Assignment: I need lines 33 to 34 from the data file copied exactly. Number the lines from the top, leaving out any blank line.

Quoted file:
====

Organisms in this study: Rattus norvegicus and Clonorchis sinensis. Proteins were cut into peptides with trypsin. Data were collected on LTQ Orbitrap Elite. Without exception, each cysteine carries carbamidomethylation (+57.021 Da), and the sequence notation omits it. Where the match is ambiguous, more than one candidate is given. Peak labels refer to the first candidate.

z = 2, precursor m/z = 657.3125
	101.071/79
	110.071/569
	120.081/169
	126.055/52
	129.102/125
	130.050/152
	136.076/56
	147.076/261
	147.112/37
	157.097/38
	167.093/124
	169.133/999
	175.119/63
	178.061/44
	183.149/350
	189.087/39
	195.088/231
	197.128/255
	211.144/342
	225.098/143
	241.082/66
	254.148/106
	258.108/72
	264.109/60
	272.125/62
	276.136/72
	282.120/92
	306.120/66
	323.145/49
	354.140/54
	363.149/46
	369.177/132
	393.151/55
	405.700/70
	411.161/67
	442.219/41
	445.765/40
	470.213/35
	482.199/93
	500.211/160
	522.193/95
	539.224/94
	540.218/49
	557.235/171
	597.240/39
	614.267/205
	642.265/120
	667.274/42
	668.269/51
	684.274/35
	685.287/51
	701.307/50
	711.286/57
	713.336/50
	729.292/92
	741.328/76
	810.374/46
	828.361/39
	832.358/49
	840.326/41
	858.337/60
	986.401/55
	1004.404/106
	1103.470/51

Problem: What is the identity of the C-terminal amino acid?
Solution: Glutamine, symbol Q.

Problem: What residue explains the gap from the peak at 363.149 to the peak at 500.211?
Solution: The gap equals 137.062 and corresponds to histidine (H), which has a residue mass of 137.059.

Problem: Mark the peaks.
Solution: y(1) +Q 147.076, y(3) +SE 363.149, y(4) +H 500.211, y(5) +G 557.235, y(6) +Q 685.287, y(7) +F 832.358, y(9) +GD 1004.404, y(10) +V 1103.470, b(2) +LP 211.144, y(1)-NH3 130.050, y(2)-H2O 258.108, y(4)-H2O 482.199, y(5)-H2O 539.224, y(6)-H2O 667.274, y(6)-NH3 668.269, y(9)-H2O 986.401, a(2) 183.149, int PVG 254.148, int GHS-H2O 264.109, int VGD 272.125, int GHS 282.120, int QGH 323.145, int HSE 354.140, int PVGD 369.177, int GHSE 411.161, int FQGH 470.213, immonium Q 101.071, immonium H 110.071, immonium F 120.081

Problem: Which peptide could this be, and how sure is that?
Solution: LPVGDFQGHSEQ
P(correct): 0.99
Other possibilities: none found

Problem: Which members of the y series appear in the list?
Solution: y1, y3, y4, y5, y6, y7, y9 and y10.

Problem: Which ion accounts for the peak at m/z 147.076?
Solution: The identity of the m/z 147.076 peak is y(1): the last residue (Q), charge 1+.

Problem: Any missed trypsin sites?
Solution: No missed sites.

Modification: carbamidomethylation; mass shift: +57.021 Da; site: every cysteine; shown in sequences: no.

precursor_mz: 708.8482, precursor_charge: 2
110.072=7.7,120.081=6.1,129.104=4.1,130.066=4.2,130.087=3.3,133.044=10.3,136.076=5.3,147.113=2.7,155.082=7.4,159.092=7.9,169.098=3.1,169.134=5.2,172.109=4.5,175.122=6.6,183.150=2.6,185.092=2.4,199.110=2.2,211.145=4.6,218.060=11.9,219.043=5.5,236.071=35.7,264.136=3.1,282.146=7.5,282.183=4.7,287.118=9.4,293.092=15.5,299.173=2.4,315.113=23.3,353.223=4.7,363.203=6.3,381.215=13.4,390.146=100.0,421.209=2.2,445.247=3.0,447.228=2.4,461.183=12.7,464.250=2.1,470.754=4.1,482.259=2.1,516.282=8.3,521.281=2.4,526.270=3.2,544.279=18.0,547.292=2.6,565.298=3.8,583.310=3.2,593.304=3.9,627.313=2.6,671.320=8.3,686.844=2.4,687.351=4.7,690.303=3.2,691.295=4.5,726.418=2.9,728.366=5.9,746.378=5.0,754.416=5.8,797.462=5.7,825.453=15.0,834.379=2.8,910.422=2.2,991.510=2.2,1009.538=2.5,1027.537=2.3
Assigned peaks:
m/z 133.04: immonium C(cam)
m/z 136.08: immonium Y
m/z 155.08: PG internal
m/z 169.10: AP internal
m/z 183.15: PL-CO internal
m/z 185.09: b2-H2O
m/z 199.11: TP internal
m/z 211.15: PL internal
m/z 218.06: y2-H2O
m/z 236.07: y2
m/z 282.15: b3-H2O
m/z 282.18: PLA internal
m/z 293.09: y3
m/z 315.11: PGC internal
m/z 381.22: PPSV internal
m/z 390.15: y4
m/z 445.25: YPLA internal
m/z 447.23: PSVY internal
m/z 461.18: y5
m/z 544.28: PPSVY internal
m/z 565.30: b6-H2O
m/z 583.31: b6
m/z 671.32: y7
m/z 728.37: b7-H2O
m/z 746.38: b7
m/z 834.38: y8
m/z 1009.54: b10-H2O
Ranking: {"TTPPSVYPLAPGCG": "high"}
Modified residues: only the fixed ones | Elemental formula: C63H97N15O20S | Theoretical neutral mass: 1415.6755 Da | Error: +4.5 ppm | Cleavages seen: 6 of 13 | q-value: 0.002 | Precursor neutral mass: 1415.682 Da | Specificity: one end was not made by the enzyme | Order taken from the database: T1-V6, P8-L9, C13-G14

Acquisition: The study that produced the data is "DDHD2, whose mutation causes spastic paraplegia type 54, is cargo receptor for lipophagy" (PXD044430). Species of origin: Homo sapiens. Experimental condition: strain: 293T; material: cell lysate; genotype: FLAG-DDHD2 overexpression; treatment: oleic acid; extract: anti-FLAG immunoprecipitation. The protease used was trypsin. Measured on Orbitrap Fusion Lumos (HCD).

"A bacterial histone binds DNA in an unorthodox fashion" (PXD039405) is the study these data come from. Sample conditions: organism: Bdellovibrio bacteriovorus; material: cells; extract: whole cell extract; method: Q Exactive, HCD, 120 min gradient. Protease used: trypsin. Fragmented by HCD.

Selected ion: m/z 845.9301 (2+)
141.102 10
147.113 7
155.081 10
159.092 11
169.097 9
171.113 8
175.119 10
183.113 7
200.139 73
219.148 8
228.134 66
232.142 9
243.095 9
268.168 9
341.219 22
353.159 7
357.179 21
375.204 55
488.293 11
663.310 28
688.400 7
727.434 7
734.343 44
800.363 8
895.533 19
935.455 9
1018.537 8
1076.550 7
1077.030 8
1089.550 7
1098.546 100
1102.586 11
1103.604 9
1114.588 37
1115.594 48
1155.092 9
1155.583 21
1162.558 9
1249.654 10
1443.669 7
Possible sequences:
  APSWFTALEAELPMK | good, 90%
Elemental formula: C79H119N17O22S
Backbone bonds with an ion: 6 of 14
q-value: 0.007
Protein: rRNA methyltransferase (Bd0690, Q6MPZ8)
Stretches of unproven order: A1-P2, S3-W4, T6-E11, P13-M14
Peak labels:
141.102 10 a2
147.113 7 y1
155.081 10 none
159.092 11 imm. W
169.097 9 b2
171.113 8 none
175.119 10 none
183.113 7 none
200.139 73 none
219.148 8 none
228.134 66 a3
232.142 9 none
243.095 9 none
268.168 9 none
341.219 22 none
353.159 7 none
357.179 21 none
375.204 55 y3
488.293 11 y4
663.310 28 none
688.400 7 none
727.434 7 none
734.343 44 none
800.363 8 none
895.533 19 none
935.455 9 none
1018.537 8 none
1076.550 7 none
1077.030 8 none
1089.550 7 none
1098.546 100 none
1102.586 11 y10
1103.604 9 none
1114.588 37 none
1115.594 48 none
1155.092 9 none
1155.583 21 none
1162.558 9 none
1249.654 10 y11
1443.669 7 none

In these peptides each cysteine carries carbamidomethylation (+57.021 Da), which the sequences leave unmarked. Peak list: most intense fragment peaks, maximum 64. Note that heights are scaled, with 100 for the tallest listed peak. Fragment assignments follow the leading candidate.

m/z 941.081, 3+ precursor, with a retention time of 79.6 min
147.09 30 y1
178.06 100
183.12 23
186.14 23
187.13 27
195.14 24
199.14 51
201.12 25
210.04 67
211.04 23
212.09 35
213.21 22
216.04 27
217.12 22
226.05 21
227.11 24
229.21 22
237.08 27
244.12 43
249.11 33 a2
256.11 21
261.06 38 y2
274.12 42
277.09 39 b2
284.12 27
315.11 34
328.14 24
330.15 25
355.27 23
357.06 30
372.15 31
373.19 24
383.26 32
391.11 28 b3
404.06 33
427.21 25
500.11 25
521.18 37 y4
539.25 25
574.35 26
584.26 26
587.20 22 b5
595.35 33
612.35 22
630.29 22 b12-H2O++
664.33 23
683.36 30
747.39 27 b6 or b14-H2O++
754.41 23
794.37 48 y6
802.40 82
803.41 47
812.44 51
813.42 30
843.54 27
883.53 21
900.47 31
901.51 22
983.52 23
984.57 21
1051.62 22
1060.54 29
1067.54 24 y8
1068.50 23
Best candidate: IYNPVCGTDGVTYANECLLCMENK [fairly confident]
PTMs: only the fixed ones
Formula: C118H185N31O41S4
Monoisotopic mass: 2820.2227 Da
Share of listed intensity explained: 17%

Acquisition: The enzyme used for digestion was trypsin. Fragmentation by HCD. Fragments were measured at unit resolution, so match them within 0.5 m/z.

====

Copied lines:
	363.149/46
	369.177/132